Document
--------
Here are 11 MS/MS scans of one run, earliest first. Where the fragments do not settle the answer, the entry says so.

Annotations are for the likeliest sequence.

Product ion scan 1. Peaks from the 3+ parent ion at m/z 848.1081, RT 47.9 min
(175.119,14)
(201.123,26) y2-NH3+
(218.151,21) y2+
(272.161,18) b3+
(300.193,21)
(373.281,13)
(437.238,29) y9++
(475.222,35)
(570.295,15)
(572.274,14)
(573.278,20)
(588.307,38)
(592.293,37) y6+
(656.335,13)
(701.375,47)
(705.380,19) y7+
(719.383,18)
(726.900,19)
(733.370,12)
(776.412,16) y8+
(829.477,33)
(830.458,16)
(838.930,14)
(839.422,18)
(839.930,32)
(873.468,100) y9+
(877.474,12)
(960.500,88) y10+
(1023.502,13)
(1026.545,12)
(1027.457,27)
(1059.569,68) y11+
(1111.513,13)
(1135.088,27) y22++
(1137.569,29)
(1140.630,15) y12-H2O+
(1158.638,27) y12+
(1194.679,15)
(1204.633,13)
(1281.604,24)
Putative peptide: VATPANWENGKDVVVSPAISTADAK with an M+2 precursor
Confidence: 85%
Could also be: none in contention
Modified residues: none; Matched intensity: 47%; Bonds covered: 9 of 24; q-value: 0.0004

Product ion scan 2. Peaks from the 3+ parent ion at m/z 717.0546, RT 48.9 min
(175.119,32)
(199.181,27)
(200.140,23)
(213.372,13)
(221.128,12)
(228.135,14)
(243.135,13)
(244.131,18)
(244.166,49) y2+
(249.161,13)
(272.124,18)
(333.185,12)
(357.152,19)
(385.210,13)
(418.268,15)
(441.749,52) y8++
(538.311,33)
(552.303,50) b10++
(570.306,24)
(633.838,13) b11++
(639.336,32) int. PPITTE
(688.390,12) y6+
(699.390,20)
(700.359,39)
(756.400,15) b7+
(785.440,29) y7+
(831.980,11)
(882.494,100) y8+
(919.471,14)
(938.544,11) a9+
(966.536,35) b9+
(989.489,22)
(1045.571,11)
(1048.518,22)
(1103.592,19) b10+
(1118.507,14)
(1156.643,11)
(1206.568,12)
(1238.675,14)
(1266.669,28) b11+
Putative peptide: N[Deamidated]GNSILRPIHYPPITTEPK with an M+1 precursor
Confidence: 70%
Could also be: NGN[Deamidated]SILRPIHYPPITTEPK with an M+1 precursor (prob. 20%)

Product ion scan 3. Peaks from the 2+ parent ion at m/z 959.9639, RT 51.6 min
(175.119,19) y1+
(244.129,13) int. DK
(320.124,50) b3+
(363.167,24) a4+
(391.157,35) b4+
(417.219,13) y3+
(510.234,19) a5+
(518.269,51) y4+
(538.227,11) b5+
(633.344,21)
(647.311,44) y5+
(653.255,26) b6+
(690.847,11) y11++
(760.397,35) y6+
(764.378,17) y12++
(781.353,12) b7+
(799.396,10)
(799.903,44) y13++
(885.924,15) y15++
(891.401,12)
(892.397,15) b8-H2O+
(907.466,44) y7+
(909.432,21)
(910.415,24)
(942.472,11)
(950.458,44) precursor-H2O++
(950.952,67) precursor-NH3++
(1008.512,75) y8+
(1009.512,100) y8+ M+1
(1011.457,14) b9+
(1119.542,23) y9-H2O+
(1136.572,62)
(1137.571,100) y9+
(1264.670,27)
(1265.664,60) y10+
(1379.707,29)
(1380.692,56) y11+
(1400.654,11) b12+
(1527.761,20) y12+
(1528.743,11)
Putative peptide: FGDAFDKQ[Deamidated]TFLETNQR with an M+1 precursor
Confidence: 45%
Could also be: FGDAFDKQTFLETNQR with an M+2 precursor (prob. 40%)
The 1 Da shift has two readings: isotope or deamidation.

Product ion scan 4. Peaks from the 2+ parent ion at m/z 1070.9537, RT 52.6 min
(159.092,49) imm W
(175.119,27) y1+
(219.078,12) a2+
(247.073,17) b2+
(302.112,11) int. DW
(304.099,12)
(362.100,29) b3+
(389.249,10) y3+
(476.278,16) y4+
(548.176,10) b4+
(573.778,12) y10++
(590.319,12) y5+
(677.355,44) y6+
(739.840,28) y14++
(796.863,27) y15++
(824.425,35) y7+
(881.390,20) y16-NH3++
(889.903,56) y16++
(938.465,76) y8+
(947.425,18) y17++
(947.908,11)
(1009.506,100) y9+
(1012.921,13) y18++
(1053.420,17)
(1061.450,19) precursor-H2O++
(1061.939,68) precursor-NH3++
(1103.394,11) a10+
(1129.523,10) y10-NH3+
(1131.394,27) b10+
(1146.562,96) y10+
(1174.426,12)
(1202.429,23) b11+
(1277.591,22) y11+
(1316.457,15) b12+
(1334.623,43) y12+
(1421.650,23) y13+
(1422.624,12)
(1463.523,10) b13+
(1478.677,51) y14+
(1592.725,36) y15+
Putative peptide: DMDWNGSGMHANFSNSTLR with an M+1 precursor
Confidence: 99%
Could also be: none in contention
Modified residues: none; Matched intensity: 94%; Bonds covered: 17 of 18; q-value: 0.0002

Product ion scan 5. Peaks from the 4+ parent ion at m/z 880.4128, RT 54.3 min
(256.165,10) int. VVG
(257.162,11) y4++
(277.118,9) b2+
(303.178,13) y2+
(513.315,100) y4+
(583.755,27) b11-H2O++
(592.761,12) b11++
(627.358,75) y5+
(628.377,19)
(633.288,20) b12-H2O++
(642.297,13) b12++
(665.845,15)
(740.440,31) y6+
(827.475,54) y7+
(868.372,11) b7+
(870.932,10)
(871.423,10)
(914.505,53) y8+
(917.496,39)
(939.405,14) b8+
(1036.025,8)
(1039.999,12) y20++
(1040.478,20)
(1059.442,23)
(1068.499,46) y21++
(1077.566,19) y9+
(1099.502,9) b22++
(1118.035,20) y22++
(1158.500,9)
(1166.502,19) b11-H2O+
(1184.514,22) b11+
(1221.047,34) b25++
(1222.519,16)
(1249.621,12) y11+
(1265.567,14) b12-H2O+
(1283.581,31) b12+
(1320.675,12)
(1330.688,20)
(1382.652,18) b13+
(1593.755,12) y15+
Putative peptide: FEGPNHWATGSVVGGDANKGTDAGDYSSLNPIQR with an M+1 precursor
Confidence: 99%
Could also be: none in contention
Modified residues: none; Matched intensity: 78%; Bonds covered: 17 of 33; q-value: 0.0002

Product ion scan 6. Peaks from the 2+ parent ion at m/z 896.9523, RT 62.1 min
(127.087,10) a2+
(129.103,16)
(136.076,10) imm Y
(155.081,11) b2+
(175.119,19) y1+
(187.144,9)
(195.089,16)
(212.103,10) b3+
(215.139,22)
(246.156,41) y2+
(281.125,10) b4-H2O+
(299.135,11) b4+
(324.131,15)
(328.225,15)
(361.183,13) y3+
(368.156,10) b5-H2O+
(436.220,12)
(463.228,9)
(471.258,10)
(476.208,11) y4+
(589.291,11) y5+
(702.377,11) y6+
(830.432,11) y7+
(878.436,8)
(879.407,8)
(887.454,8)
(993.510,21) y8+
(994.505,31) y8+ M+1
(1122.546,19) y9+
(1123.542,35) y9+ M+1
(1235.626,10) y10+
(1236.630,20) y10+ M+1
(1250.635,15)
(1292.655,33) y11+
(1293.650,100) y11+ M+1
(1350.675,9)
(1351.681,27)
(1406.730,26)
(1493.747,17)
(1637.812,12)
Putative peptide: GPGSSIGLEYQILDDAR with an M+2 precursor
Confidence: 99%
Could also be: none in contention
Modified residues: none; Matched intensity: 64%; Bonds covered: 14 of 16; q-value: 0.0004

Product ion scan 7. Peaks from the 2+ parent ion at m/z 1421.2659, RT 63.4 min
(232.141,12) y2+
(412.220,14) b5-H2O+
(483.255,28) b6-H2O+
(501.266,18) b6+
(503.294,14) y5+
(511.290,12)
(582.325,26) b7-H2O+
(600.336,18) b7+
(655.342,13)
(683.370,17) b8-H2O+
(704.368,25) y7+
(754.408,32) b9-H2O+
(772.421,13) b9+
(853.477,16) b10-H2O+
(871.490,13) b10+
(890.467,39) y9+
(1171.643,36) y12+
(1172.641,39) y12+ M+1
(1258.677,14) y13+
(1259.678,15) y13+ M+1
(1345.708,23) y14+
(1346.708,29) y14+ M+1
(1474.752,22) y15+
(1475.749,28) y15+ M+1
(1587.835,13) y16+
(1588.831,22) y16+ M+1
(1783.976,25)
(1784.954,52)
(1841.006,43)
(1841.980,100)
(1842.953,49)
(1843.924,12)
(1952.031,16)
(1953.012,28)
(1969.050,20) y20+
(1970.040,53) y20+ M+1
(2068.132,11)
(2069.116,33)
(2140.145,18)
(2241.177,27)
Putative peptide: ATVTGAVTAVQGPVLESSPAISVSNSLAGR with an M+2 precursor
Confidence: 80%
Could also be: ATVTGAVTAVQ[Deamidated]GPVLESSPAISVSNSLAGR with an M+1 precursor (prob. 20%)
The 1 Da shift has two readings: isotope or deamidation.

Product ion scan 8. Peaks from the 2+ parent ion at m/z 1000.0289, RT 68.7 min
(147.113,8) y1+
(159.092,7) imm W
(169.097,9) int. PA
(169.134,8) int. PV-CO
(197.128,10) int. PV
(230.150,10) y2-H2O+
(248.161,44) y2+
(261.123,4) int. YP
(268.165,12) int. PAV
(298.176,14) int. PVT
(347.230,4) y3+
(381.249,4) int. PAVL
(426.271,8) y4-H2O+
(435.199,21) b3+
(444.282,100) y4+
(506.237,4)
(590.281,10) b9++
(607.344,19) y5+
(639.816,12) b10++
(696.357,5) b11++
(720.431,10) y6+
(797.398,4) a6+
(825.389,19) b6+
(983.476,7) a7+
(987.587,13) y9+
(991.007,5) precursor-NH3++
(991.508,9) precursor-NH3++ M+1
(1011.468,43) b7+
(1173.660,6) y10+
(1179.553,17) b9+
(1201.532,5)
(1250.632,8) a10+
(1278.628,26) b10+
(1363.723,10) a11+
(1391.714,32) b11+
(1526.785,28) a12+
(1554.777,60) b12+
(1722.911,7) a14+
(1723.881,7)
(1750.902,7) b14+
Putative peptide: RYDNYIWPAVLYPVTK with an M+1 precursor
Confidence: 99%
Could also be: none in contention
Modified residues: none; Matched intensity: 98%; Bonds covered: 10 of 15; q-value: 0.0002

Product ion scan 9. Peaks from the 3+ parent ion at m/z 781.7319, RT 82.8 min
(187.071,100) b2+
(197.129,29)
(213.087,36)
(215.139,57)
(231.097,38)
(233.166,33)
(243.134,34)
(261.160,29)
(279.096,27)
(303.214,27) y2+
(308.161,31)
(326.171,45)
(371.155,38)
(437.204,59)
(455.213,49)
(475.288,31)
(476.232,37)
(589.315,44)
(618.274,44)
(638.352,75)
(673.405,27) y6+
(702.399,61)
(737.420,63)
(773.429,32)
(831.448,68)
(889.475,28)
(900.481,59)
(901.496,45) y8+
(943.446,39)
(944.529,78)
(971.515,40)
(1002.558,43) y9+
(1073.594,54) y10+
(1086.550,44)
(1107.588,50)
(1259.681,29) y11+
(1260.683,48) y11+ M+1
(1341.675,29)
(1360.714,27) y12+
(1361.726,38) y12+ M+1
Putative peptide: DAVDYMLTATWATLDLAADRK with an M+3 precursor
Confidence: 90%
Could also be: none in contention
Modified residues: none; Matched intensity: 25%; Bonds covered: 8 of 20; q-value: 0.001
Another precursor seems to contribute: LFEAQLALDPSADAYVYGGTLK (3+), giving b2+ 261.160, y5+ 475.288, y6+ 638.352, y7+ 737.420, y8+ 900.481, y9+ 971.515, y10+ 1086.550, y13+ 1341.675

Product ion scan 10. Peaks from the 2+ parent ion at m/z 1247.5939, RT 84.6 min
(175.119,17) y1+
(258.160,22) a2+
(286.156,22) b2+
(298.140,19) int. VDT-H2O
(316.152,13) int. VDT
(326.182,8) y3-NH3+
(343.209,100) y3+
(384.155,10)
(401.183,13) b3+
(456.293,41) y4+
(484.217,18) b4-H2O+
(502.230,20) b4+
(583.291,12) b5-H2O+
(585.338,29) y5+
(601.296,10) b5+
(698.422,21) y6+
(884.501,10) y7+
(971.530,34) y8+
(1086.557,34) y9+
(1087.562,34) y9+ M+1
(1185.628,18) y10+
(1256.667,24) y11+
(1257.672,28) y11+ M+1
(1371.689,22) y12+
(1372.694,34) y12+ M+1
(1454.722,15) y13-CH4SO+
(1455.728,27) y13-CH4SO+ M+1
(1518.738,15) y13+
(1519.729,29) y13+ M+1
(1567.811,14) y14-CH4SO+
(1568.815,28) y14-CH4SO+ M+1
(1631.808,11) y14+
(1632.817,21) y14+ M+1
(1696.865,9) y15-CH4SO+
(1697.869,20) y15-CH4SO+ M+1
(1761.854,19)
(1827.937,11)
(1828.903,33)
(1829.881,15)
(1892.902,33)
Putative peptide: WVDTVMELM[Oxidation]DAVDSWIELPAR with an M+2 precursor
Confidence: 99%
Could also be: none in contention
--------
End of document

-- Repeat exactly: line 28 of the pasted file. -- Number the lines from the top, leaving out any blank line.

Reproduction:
(839.930,32)